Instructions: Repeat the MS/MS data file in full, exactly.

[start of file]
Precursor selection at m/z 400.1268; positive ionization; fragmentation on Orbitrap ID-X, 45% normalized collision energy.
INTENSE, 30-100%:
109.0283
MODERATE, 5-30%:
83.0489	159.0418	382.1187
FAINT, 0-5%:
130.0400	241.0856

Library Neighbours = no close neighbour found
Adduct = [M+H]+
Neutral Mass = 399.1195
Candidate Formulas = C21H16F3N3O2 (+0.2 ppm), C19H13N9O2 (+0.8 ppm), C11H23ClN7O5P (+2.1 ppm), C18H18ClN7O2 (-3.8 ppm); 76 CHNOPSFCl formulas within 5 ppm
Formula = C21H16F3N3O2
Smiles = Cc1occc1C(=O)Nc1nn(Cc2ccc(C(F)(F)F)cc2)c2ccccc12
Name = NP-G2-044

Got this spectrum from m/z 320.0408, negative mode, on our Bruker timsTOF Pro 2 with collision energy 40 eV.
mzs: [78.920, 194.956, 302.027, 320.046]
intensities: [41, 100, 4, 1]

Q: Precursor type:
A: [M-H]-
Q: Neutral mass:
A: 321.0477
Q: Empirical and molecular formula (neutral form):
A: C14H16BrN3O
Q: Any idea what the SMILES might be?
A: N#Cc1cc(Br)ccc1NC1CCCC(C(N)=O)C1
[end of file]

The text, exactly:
Precursor selection at m/z 400.1268; positive ionization; fragmentation on Orbitrap ID-X, 45% normalized collision energy.
INTENSE, 30-100%:
109.0283
MODERATE, 5-30%:
83.0489	159.0418	382.1187
FAINT, 0-5%:
130.0400	241.0856

Library Neighbours = no close neighbour found
Adduct = [M+H]+
Neutral Mass = 399.1195
Candidate Formulas = C21H16F3N3O2 (+0.2 ppm), C19H13N9O2 (+0.8 ppm), C11H23ClN7O5P (+2.1 ppm), C18H18ClN7O2 (-3.8 ppm); 76 CHNOPSFCl formulas within 5 ppm
Formula = C21H16F3N3O2
Smiles = Cc1occc1C(=O)Nc1nn(Cc2ccc(C(F)(F)F)cc2)c2ccccc12
Name = NP-G2-044

Got this spectrum from m/z 320.0408, negative mode, on our Bruker timsTOF Pro 2 with collision energy 40 eV.
mzs: [78.920, 194.956, 302.027, 320.046]
intensities: [41, 100, 4, 1]

Q: Precursor type:
A: [M-H]-
Q: Neutral mass:
A: 321.0477
Q: Empirical and molecular formula (neutral form):
A: C14H16BrN3O
Q: Any idea what the SMILES might be?
A: N#Cc1cc(Br)ccc1NC1CCCC(C(N)=O)C1